PR or Despair?

The latest chatter in cyberspace.
June 12 2006 6:26 PM

PR or Despair?

Bloggers ponder the suicides of three Guantanamo Bay detainees; some kick back to watch the World Cup unfold while others strain to hear a ring tone that's supposedly inaudible to most people over 40.

PR or despair? Three detainees hung  themselves with their bedsheets at Guantanamo Bay on Saturday. Although there have been numerous suicide attempts there in the past, none has been successful until now. Mark Denbeaux, an American lawyer representing one of the dead men, said that his client didn't know that he was due to be released and killed himself out of despair.

Several bloggers are looking askance at the administration's response. Noting that Deputy Assistant Secretary of State for Public Diplomacy Colleen Graffy called the joint suicide a "good PR move to draw attention," British philosophy professor Chris Bertram quips on Crooked Timber,"I wonder what she says when she's being undiplomatic." On Balkinization, David Luban harshly criticizes other U.S. officials who have been dismissing the coordinated suicides as a ploy. He explores the suicides' potential impact on judicial decisions and writes, "the principle seems to be that anything that makes us look bad undermines national security, and therefore the worse our conduct, the more it has to be insulated from accountability."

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But Hot Air's right-winger Allahpundit disagrees: "A deputy assistant secretary of state called the three suicides yesterday 'a good PR move' which of course is precisely what they were. Why else would the victims have coordinated their actions? They wanted attention, they got it." Another conservative, Rightwing Nuthouse's Rick Moran, notes that President Bush has recently spoken out against Guantanamo and points out, "Much as we loathe the men who have sworn to kill us all, we simply must come to grips with the idea that if we aren't able to kill them on the battlefield, they must be granted some of the rights guaranteed by international law and our own constitution." And on Pesky'Apostrophe, Mac, a liberal, admits, "[I]f I were in the same situation - having no rights whatsoever, knowing that you might potentially be stuck in that prison without benefit of a day in court, and maybe being detained for no real reason at all, well ... I'd probably look for an out, too."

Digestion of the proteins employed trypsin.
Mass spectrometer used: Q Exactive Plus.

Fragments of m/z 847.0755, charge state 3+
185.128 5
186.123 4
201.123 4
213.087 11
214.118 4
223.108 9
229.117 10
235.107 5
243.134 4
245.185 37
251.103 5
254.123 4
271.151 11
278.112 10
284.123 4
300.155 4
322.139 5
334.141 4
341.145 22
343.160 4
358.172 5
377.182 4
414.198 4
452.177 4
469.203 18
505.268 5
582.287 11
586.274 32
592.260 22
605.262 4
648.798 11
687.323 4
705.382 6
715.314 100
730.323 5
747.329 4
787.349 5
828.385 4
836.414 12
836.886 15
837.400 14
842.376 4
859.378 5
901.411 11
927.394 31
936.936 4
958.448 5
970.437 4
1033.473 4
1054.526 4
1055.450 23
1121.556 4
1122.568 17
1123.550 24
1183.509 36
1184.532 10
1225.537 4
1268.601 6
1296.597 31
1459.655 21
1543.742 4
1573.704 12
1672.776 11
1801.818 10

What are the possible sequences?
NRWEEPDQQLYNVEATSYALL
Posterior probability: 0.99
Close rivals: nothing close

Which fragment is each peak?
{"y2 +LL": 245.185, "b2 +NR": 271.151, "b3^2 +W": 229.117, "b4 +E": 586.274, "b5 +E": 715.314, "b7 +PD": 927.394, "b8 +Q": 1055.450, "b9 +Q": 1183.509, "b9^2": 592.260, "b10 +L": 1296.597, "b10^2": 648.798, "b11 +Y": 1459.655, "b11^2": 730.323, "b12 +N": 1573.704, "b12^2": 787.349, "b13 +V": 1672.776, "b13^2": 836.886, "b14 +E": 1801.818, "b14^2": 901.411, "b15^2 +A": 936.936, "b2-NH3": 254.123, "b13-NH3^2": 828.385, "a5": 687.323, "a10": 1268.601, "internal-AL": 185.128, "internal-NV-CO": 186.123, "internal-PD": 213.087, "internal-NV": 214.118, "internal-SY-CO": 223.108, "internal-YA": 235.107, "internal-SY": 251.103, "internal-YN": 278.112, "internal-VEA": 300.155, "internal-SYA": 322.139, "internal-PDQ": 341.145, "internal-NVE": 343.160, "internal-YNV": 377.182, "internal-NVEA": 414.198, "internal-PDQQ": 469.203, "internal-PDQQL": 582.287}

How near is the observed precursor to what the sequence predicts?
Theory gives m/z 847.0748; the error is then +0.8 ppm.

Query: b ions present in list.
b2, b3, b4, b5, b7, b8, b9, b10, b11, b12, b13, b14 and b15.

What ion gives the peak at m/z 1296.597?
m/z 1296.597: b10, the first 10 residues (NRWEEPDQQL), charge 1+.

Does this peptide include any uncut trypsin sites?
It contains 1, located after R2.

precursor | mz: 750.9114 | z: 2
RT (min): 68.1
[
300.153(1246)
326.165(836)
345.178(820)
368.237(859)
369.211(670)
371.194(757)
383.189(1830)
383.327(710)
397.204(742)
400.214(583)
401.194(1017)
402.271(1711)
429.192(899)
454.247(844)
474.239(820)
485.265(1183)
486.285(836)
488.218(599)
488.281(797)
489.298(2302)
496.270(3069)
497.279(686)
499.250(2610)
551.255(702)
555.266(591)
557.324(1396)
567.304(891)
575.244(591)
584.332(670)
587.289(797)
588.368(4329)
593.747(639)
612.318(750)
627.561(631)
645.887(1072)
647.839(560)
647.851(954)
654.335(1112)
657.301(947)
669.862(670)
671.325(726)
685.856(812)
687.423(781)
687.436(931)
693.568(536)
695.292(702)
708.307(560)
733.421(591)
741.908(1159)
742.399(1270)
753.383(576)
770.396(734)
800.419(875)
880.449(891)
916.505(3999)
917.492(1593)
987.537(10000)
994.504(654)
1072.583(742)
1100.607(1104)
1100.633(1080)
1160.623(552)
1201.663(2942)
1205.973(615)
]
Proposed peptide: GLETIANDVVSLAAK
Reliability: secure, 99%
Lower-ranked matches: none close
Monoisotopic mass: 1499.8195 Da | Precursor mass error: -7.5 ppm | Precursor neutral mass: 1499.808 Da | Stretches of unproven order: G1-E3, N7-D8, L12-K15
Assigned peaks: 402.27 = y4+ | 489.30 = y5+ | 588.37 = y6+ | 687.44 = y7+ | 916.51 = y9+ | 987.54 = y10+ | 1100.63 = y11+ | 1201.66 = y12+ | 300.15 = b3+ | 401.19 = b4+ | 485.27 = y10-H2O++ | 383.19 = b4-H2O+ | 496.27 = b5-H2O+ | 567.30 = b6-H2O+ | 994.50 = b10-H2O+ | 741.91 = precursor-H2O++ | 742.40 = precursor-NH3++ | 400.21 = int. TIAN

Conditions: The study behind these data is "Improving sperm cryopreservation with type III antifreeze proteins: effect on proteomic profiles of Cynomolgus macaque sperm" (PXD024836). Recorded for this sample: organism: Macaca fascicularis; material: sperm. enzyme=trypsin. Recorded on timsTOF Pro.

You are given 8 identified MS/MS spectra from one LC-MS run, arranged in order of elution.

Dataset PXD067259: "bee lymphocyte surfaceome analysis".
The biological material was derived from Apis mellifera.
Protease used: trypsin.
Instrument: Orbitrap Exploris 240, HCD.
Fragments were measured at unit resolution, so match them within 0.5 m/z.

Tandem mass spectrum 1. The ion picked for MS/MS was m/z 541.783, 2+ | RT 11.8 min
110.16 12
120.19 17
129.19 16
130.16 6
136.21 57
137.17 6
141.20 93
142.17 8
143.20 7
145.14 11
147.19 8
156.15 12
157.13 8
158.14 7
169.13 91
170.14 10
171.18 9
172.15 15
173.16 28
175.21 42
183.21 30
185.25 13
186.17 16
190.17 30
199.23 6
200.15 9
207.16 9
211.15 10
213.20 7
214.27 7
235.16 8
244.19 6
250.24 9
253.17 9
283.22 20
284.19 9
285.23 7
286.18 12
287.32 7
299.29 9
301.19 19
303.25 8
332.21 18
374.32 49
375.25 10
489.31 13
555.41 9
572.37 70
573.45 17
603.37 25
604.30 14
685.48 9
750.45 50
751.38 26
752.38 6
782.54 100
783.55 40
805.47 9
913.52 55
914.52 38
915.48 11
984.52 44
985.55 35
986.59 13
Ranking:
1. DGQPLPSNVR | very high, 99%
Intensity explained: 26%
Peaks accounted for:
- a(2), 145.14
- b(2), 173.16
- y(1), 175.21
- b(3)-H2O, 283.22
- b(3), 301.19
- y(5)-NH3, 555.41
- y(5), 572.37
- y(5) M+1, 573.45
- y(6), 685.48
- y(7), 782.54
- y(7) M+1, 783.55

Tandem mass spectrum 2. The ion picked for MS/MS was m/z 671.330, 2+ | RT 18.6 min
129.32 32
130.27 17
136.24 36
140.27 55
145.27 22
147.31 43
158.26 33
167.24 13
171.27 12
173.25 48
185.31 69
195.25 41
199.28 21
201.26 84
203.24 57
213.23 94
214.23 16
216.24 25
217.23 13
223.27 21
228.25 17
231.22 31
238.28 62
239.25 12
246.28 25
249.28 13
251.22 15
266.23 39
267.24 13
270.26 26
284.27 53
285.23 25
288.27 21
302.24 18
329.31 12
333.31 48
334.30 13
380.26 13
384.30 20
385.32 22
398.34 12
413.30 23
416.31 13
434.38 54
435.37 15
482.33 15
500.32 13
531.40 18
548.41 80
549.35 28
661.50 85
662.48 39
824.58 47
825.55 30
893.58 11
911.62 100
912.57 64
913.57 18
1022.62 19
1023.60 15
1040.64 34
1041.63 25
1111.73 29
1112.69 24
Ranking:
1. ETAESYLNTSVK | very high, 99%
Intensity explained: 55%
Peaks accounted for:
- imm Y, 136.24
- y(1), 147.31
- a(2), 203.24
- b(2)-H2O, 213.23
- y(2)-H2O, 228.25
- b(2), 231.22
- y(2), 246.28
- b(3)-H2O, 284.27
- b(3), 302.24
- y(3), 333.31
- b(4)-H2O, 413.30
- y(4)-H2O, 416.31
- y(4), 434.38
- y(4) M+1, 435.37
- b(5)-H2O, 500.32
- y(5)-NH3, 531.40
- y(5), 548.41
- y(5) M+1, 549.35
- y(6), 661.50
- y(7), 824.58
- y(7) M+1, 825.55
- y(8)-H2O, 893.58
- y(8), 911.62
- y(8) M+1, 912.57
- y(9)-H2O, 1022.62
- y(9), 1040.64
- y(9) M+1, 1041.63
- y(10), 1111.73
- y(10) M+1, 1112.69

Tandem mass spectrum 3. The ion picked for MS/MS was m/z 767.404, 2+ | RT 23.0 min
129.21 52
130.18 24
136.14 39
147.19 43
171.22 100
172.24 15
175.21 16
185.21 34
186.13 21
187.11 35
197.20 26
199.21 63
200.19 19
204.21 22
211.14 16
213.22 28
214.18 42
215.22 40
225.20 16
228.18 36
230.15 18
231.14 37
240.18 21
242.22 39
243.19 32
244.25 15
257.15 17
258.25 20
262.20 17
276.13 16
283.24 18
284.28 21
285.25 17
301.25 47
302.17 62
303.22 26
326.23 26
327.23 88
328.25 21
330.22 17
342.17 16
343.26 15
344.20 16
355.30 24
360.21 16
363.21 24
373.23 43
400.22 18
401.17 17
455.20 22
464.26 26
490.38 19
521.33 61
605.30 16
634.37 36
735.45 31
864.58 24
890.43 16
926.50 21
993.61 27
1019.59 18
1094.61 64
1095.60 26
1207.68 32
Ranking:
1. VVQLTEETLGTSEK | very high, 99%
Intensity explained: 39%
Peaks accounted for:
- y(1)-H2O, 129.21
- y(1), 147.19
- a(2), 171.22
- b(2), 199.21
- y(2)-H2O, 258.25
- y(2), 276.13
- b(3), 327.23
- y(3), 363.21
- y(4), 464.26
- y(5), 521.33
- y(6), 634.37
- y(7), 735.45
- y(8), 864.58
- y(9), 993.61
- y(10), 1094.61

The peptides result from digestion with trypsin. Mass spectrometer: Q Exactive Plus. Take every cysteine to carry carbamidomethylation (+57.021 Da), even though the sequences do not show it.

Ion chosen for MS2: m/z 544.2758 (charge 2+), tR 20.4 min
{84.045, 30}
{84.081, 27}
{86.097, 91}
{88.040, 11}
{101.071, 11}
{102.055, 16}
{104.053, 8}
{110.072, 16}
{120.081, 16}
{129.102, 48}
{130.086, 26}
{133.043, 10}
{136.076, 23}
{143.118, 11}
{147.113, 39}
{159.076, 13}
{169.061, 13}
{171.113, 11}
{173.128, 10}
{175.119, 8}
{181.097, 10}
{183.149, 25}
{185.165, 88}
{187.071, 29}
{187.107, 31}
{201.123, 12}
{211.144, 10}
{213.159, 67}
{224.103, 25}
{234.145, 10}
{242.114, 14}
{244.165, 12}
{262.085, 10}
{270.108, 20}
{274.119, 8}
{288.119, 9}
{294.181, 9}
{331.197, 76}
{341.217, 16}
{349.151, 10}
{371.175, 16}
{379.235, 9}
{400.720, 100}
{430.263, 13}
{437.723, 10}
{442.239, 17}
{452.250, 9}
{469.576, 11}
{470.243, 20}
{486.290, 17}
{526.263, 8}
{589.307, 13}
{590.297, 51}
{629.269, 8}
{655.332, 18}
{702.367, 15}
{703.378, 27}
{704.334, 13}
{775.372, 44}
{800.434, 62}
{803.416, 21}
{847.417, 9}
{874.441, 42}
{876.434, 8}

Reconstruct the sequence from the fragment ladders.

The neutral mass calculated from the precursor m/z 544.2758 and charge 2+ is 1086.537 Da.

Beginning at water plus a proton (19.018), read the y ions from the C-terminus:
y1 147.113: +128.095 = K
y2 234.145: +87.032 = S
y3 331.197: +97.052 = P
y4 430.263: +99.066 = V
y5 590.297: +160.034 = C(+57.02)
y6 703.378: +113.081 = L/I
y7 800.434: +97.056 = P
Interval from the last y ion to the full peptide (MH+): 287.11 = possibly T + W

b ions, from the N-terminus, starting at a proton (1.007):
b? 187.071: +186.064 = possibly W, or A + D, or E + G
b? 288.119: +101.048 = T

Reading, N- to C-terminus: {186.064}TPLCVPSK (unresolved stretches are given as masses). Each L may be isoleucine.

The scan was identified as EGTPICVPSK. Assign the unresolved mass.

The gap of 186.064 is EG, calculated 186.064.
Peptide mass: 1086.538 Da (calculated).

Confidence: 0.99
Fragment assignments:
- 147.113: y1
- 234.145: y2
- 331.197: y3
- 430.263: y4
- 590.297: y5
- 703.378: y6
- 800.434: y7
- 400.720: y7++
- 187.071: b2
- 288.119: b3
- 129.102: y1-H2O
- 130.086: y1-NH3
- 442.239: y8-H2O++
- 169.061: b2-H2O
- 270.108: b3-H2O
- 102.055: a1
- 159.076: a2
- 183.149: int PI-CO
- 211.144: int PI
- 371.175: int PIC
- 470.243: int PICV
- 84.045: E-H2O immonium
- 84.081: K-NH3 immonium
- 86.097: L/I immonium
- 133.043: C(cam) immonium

Read more about the Guantanamo suicides.

Olé olé olé: The 2006 FIFA World Cup commenced last Friday in Germany. While many Americans are sour about the United States' early loss to the Czech Republic, others are more interested in the event's political significance. On conservative blog Publius Pundit, Stefania Lapenna rejoices at the sight of Iranians waving their country's prerevolutionary flag and singing its former national anthem despite the presence of the Iranian vice president at the stadium. Many bloggers are shaking their heads at the news that Somalia's new Islamic government has banned showings of the games. "No doubt, the Islamic clerics in Somalia were merely reacting with disappoint to the news that Iran was routed by Mexico earlier in the afternoon," snarksPaxPlena's conservative Tory.

Of course, the World Cup has a lot more going for it than political significance. Through the Looking Glass' Alisa, a New Mexican living in Mexico, reports, "a fellow expat , working as an engineer for a toluca-branch cement company, received a corporate announcement on thursday stating that "all employees were entitled to either A) have a TV installed at work with the games playing or B) stay home and watch the game ... with their bosses' approval." And The Huffington Post's Barry Yourgrau writes, "I don't speak Spanish, but I do like to listen to some of the Hispanic play callers. Not the overrated Andres Kantor, but a couple of guys, Argentineans I think, who are so gloriously baroque and hambone, drawing out terminal vowels in spasms of drama, that it's a treat."

Read more about the World Cup on Technorati. Wired explains how to watch live streams of the matches. On Mighty Optical Illusions, Croatian Vurdlak presents a soccer-ball challenge. And on Slate, Dave Eggers tells "the true story of American soccer."

Hangin' on the telephone: The New York Times reveals a new fad among stylin' teens: a cell-phone ring tone that's supposedly inaudible to most people over 40.

Most people who can hear it hate it. "If I were in high school, and some kid had this sound as a ringtone, I would have to hit them in the face hard with a textbook. Seriously. Why can't they just put the phone on vibrate, like everyone else?" asksThe Coffee Break's Djkibblesnbits, who was "coiling in horror" after listening to it. Independent Sources' Chad concurs: "I guess it was just a matter of time before someone said, 'Hey, that sound is giving me a headache I bet it would make a great ringtone.' " And youngster Ben Vankat disses the NYT for coming late to the story then  confides, "Honestly, I wouldn't hear it if it was a ringtone. It isn't a loud beeping, like I imagined. More like a steady high-pitched whine. If nothing else, I can use it to annoy the dog, who seems to have a serious distaste for the noise."